It’s no secret that the fashion industry is responsible for much of the waste and pollution we are faced with today. And it’s not a coincidence that cotton makes up the majority of textilescreated each year. While cotton is often seen as a plant-based alternative to synthetic materials, the reality is far from natural.
Organic Cotton vs. Regular Cotton: What’s the Difference?
The USDA Organic logo is a common sight on fresh produce and other food items, but when it comes to clothing and hats, organic can be a confusing concept. The bottom line is that organic cotton requires the same strict standards as any other organic item. That means no chemicals, pesticides, or GMO’s. And the result is a huge difference in environmental impact, worker safety, and a truly clean end product.
Water Usage and Pollution
The amount of water used, as well as where it ends up, is a very important part of the debate between conventional and organic cotton. Depending on where it’s grown, conventional cotton uses upwards of70% more water than organic cotton. This is because organic cotton farmers use healthy, pesticide free soil, which retains water at a higher rate during floods. This allows for less water usage in dry seasons, too.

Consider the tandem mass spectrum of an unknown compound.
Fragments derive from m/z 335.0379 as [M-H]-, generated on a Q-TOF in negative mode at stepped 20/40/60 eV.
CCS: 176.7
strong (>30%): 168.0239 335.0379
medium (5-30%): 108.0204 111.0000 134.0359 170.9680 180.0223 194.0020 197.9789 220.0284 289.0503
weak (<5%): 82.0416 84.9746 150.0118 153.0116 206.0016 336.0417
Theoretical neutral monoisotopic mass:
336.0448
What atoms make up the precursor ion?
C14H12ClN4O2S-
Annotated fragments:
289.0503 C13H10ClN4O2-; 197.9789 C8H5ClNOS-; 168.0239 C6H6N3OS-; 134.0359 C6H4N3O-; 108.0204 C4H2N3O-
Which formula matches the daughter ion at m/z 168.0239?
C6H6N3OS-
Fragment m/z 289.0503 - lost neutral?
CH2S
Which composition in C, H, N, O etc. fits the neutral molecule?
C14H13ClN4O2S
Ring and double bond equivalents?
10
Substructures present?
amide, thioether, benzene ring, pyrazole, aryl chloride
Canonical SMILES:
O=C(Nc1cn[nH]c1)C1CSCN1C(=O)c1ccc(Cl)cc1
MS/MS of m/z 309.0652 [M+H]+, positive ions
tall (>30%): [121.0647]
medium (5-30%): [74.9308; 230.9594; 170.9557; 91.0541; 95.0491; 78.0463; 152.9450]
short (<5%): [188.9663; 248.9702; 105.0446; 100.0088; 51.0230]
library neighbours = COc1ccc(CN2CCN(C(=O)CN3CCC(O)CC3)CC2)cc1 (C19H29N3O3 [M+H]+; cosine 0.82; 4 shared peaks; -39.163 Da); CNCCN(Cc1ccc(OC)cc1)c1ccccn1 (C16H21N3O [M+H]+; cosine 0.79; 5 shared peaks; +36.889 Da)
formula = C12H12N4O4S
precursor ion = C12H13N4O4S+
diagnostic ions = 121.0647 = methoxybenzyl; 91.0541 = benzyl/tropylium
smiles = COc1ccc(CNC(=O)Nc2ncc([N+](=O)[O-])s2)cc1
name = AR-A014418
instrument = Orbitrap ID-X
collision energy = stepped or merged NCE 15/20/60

Beyond saving water, one of the key benefits of choosing organic cotton is that it doesn’t pollute precious water sources. Conventional cotton is sprayed with pesticides that contain harsh chemicals. Eventually, drainage leads these chemicals into water sources like streams, lakes, and the ocean. With only3% of the water on earth drinkable, keeping it chemical-free is essential. Supporting chemical free farming by choosing an organic cotton hat is a choice that keeps water clean.
Goodbye, Chemicals. You won’t find them in your Organic Cotton Hat
To be certified as organic cotton, the crop must be grown without any pesticides or chemicals. In the world of cotton farming this is a big deal. Why? Because more than 16% of global pesticide use is for cotton. This is one of the many reasons why cotton has eaned its reputation as the “worlds dirtiest crop.”Instead of pesticides, many organic cotton farmers utilize the help of beneficial insects to deal with unwanted pests. So, rather than destroying it, organic cotton farming encourages biodiversity. Plus, organic farmers typically use compost and other natural materials that build healthy soil. This allows for more CO2 to be captured and absorbed in the growing process.
Being chemical free also means that the common practice of bleaching conventional cotton is put to a stop. Conventional cotton achieves its crisp white color due to intensive bleaching. This not only uses harmful chemicals in the process, but it can also to reactions and sensitivity for those who wear bleached cotton hats or clothes. When it’s not dyed, organic cotton has a beautiful, off-white color. No bleaching needed!
Choosing Organic Cotton for Worker’s Safety (And Yours, Too)